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Pipe Dream Reviews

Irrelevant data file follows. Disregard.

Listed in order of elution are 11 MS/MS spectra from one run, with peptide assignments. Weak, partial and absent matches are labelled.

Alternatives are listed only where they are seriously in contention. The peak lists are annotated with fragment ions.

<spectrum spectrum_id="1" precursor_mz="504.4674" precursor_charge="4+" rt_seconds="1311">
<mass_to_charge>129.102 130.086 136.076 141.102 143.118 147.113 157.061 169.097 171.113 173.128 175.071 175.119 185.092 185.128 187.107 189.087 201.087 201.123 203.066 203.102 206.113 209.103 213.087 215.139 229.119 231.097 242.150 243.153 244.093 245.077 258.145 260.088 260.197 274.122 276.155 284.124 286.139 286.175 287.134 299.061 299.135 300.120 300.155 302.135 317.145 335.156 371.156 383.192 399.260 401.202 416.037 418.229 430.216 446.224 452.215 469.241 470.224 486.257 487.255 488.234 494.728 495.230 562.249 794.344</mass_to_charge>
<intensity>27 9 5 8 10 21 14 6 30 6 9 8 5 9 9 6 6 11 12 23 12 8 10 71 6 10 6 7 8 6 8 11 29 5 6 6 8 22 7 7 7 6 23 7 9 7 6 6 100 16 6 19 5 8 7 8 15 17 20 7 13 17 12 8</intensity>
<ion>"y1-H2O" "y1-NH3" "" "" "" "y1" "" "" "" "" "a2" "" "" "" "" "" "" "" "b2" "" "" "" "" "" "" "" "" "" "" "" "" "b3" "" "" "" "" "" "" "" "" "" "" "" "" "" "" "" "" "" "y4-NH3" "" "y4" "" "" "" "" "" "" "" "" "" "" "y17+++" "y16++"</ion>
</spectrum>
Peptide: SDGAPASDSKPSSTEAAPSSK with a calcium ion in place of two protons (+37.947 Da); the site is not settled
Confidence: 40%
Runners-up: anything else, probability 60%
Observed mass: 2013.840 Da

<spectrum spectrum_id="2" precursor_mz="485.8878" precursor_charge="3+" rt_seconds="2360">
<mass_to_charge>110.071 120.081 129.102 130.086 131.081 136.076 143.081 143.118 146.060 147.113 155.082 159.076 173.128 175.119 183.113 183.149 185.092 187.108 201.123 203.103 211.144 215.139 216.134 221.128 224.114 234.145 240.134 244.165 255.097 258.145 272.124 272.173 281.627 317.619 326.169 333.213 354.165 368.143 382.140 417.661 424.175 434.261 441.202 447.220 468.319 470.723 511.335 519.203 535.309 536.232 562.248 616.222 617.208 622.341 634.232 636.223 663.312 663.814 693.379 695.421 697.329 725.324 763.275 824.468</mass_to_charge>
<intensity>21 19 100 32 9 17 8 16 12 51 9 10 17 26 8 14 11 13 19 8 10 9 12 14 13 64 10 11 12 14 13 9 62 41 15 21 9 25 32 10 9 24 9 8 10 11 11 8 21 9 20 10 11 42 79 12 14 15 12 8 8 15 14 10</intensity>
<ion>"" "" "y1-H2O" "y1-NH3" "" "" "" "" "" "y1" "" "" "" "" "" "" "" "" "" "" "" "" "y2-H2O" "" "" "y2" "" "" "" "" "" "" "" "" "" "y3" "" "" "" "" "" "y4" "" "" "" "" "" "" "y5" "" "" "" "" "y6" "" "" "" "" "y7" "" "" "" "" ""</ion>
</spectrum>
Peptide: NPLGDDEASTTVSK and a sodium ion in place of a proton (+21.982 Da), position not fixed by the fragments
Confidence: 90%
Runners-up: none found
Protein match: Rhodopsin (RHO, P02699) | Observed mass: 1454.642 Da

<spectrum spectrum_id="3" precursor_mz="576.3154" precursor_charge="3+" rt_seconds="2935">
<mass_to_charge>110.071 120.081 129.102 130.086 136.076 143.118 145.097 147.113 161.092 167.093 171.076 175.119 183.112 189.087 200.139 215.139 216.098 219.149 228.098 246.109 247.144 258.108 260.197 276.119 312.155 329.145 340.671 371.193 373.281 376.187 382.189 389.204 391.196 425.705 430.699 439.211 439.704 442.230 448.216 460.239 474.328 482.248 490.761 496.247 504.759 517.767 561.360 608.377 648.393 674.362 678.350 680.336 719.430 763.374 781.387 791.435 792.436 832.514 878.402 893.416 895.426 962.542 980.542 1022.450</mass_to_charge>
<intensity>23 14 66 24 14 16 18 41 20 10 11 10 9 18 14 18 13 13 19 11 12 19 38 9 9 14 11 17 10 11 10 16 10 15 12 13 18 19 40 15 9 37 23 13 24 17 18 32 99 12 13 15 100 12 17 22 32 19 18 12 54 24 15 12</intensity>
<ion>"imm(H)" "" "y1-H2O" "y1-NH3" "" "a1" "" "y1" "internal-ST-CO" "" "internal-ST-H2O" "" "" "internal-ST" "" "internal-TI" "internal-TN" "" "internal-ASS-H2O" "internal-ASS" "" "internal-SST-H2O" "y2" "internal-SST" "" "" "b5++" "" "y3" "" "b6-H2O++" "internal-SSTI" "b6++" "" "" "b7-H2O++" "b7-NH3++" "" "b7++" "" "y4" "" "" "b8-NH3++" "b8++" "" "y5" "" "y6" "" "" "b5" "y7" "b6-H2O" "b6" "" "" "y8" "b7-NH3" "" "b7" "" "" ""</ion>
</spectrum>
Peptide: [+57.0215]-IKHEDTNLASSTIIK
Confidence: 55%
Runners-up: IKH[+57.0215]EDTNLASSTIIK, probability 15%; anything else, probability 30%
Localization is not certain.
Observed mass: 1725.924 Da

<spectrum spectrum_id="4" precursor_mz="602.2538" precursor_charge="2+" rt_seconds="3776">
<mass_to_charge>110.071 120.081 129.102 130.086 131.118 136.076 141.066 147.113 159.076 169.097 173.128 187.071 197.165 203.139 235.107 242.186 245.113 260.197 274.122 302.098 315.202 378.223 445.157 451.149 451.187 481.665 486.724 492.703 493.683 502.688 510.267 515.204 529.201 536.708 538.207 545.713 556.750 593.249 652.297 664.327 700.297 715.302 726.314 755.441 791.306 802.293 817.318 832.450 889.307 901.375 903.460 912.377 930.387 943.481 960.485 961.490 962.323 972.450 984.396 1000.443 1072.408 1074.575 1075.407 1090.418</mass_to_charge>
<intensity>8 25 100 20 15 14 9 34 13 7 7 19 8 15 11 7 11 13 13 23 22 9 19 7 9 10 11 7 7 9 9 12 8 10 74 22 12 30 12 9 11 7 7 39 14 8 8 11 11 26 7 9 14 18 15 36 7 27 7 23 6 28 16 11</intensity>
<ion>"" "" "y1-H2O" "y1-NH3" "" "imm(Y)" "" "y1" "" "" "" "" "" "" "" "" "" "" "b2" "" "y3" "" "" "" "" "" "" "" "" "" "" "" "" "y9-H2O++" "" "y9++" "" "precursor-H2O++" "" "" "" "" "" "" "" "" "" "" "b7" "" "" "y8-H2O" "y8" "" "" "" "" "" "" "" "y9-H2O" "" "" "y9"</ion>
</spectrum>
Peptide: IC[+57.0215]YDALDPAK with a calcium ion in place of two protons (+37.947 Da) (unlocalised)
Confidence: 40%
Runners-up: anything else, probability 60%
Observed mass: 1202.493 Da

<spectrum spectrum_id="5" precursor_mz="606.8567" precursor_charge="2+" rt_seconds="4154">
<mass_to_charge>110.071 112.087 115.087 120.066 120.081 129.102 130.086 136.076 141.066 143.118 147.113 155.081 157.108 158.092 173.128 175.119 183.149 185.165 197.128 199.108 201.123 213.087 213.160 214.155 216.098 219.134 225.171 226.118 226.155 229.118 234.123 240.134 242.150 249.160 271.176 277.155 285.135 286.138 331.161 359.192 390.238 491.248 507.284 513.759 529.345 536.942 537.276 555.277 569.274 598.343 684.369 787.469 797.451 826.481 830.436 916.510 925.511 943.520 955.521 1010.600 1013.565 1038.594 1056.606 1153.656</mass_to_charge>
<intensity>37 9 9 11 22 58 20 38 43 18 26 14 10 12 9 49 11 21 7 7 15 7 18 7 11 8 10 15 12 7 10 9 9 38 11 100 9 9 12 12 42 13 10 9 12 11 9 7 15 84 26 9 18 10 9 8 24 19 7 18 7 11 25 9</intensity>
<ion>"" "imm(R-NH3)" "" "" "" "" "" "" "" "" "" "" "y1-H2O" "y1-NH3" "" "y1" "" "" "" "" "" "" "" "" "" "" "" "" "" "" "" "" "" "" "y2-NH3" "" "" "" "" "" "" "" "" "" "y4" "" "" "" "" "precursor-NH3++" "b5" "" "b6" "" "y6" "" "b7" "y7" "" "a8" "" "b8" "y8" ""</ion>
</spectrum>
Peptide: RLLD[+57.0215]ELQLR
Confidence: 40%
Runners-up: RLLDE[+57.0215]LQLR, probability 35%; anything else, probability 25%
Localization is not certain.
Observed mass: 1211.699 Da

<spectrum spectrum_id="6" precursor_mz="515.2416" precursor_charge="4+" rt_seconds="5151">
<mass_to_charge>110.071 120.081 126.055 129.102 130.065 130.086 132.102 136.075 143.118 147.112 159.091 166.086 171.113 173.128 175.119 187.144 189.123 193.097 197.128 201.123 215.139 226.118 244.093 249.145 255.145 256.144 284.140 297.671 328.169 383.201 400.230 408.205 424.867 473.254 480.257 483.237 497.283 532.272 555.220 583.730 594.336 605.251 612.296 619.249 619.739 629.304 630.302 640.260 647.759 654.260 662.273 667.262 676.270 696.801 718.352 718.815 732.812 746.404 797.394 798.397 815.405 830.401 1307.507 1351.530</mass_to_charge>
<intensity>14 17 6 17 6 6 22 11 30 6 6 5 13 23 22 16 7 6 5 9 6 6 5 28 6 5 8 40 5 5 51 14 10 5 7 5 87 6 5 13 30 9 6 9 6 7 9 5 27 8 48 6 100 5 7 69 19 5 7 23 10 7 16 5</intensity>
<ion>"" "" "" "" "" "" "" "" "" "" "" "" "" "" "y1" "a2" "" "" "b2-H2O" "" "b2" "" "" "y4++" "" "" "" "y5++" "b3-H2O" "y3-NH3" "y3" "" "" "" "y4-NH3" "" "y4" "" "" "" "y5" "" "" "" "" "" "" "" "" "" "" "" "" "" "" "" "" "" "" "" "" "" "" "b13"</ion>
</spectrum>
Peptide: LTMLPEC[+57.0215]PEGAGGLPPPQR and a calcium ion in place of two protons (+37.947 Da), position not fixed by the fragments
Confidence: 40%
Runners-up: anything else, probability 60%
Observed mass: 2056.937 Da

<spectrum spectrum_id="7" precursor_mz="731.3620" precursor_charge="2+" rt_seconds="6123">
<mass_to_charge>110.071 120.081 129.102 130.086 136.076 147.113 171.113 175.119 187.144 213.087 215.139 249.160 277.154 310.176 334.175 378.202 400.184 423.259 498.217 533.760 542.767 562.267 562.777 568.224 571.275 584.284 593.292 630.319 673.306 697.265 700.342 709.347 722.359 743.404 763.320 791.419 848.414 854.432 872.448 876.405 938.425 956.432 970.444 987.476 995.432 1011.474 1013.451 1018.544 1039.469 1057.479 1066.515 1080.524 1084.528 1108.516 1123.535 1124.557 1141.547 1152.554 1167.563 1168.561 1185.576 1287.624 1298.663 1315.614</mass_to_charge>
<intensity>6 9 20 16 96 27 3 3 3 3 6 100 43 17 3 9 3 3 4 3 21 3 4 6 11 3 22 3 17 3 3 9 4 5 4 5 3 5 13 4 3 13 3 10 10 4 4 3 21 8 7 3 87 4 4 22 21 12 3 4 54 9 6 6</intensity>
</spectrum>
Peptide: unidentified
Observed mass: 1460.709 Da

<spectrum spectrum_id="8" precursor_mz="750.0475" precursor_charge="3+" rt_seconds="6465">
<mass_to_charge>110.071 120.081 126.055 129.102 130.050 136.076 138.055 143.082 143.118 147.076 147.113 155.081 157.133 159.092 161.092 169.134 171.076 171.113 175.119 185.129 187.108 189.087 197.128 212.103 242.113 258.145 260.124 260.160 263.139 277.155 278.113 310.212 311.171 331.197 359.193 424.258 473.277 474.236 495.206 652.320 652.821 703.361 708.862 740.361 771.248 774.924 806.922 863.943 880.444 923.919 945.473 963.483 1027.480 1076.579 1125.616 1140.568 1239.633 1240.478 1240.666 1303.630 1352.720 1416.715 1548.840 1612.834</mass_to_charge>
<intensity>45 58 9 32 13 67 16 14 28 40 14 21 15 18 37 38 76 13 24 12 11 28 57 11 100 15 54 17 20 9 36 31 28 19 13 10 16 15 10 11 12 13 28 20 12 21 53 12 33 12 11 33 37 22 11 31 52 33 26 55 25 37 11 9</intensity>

John C. Walsh's six-years-later follow-up to his charmingly light debut, ED'S NEXT MOVE, is a fizzy Cyrano story that doubles as a winking satire of the movie biz. Cynical New York City plumber David Kulovic (Martin Donovan) has become acutely aware of the "perception categories" selective singles use to rate the social value of others; the guy who comes to snake the pipes when the sink backs up is nearly invisible. Further confirmation of this phenomenon strikes David when he's visiting his friend R.J. (Kevin Carroll), a casting agent, and notices that actresses who are ordinarily out of his league are suddenly flirting with him; after all, if David knows R.J., he must be somebody. The confusion gives David an idea. He convinces R.J. to put out a bogus casting call for a new independent film, to be directed by the soon-to-be huge director "David Coppleberg." David will then have his pick of the starry-eyed young actresses who come to audition. When R.J. responds that he'll first need sides for the actors to read, David pilfers a few pages from neighbor Toni Edelman's (Mary-Louise Parker) unproduced screenplay. (Toni and David once shared a one-night stand together, but Toni thought better of it the morning after; after all, he's just a plumber.) R.J. sends around the "Pipe Dream" sample to the usual agents who, unwilling to tip their hand to the competition, talk the project up as something very hot. By the time Toni finds out what David's done, "Pipe Dream" has accumulated serious buzz and attracted the attention of a computer mogul who's willing to invest a cool $2 million in the project. Toni, who knows her way around a set, comes up with a scheme of her own: Why not go ahead and make the film? She can direct, Cyrano-style, through David, posing as his script supervisor and transmitting directions through his headset. As production gets underway, the expected complications ensue, and yes, the film is contrived. But part of the screwball fun lies in feeling that the only thing keeping it all from flying apart is the chemistry between the leading lady and her man. And it's interesting chemistry: Neither Parker nor Donovan is a typical romantic lead, but they bring a fresh, quirky charm to the formula. Nor are their characters typical meet-cute types: David and Toni are imperfect people who are some how perfect for each other.